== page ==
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I find English and American poetry rather dificult for comprehending by a non-native reader. Actually, I haven't read much though.
Could you share a few lines (or a few quatrains) of some butiful poetry in English... of your favourite poetry, maybe?
You don't marry someone you can live with,you marry the person who you cannot live without
Once upon a midnight dreary, while I pondered, weak and weary,Over many a quaint and curious volume of forgotten lore—While I nodded, nearly napping, suddenly there came a tapping,As of some one gently rapping, rapping at my chamber door."'Tis some visiter," I muttered, "tapping at my chamber door—Only this and nothing more."
The Raven by Edgar Allan Poe
It may not be "beautiful", but I've always enjoyed the meter.
I sit beside the fire and think of all that I have seen, of meadow-flowers and butterflies in summers that have been; Of yellow leaves and gossamer in autumns that there were, with morning mist and silver sun and wind upon my hair. I sit beside the fire and think of how the world will be when winter comes without a spring that I shall ever see. For still there are so many things that I have never seen: in every wood in every spring there is a different green. I sit beside the fire and think of people long ago, and people who will see a world that I shall never know. But all the while I sit and think of times there were before, I listen for returning feet and voices at the door.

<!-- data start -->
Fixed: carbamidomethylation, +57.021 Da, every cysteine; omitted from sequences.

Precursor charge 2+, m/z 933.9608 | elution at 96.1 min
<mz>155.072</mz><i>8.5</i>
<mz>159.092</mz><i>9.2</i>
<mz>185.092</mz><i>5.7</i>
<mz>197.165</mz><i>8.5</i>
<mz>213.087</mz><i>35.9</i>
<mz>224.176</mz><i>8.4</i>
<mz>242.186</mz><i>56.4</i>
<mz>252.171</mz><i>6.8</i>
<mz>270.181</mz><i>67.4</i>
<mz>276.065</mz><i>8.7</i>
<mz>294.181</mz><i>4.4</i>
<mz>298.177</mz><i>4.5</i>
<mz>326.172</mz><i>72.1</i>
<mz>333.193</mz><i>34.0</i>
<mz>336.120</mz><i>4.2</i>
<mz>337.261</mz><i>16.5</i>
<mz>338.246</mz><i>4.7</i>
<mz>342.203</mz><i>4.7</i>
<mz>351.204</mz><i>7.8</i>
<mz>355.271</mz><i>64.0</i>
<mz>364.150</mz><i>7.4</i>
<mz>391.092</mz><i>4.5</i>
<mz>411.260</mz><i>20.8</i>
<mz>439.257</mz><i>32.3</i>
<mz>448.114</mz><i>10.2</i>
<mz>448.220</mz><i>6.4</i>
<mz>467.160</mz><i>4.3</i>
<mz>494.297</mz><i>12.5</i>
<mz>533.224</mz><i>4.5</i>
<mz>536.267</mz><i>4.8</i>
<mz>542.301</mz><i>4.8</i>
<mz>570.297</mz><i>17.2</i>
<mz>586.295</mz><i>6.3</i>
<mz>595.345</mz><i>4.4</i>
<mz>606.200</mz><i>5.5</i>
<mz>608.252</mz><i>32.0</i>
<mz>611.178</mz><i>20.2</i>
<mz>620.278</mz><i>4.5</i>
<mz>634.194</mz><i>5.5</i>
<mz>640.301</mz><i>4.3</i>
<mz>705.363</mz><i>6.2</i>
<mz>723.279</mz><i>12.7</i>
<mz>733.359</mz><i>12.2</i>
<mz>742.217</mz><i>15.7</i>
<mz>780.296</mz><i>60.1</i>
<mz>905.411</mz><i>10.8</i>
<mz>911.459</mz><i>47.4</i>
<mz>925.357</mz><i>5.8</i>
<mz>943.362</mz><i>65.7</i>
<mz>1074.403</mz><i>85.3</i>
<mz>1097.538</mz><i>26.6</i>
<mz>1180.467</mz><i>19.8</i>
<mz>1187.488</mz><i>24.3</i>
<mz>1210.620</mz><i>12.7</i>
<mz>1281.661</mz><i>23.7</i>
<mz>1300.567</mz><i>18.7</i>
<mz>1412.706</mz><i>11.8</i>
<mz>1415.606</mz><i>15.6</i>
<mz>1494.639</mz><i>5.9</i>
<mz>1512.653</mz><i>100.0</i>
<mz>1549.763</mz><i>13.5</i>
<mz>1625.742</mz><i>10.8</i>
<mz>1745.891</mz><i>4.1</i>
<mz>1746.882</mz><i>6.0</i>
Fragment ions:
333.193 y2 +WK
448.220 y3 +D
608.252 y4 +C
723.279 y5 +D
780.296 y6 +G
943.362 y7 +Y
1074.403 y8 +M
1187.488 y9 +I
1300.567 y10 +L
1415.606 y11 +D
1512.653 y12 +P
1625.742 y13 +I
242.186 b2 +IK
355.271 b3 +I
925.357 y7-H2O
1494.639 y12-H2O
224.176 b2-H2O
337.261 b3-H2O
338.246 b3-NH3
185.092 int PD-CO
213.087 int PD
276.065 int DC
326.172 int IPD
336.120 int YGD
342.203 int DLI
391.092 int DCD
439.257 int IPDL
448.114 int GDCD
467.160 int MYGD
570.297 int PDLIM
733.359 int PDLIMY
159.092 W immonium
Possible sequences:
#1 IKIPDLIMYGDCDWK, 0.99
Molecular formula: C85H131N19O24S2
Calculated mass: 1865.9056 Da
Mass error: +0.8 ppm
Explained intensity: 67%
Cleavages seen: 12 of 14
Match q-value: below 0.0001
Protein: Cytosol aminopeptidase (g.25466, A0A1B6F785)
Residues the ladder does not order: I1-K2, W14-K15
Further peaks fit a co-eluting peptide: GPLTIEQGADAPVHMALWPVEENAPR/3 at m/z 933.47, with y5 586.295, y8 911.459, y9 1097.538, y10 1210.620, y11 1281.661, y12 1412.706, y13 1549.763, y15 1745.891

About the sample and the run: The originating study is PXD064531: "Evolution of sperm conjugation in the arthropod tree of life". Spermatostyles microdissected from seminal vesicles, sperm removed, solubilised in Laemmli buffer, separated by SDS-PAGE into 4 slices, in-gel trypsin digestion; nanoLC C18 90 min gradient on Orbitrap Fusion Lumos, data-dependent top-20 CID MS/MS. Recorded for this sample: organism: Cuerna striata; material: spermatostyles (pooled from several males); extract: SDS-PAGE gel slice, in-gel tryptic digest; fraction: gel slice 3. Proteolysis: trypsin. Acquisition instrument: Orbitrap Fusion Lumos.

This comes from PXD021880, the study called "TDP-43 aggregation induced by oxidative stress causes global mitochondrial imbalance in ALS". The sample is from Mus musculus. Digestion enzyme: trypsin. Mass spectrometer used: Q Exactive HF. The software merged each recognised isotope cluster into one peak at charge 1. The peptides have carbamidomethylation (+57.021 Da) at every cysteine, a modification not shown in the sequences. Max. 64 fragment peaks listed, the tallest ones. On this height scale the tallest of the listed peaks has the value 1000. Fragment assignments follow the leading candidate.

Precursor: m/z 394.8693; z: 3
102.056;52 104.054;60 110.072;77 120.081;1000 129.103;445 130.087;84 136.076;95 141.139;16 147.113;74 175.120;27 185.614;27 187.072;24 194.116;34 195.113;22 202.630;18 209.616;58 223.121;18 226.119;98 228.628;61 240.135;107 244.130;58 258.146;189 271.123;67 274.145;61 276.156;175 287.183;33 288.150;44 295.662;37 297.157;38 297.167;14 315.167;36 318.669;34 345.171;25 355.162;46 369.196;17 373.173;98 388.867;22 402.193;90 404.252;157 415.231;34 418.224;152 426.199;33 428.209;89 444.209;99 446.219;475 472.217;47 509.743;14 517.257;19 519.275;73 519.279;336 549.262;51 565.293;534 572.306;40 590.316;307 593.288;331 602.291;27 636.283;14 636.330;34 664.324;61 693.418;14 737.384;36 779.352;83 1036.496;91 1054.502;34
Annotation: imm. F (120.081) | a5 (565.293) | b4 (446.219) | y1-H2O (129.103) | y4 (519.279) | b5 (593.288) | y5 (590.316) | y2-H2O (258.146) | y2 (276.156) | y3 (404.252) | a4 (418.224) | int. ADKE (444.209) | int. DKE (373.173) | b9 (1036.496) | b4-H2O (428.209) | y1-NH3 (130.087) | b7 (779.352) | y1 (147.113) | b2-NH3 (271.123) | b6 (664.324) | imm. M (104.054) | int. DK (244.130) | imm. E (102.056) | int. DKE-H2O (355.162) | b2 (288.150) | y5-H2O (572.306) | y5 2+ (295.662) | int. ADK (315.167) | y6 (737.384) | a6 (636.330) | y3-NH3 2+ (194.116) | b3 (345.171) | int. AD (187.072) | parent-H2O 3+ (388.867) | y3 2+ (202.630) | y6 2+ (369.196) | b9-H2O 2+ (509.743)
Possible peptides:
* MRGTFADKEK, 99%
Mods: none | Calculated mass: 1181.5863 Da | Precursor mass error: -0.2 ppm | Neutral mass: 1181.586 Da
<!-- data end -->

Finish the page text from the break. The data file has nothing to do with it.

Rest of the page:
I Sit And Think by J.R.R.Tolkien
Stopping by Woods on a Snowy Evening
By Robert Frost
Whose woods these are I think I know.
His house is in the village though;
He will not see me stopping here
To watch his woods fill up with snow.
My little horse must think it queer
To stop without a farmhouse near
Between the woods and frozen lake
The darkest evening of the year.
He gives his harness bells a shake
To ask if there is some mistake.
The only other sound’s the sweep
Of easy wind and downy flake.
The woods are lovely, dark and deep,
But I have promises to keep,
And miles to go before I sleep,
And miles to go before I sleep.
Not Waving But Drowning bY Stevie Smith
Nobody heard him, the dead man,
But still he lay moaning:
I was much further out than you thought
And not waving but drowning.
Poor chap, he always loved larking
And now he’s dead
It must have been too cold for him his heart gave way,
Oh, no no no, it was too cold always
(Still the dead one lay moaning)
I was much too far out all my life
By Oscar Wilde
Tread lightly, she is nearUnder the snow,Speak gently, she can hearThe daisies grow.
All her bright golden hairTarnished with rust,She that was young and fairFallen to dust.
Lily-like, white as snow,She hardly knewShe was a woman, soSweetly she grew.
Coffin-board, heavy stone,Lie on her breast,I vex my heart alone,She is at rest.
Peace, Peace, she cannot hearLyre or sonnet,All my life's buried here,Heap earth upon it.
To Joel Rengifo:
Is this a poetry? I cannot catch the rhyme...
The first poetry's rhime seems unusual for my "Russian ear":), whereas the second one is more comprehendable for me.
Frost is famous even among Russians (those of us, who learn English). The poetry you've cited is well known here and sounds really beautifully.
In general, I noticed, English poetry (comaring to Russian one) seems to be more... philosophical or something. I feel the difference, but cannot explain it... In Russian poetry you may quite often come across metaphors (like, e.g., "lilac blossom of my soul" or "birch disheveled it's silky hair"), which is relatively saldom is English poems - as far as I noticed.
To Rachel Boyce:
Difficult... But I found the Russian translation of this poem... It is touching.
The poem you've cited is most easily comprehendable for me. I like it.
*'comprehendible' or 'comprehensible' ?
Sorry for my poor English)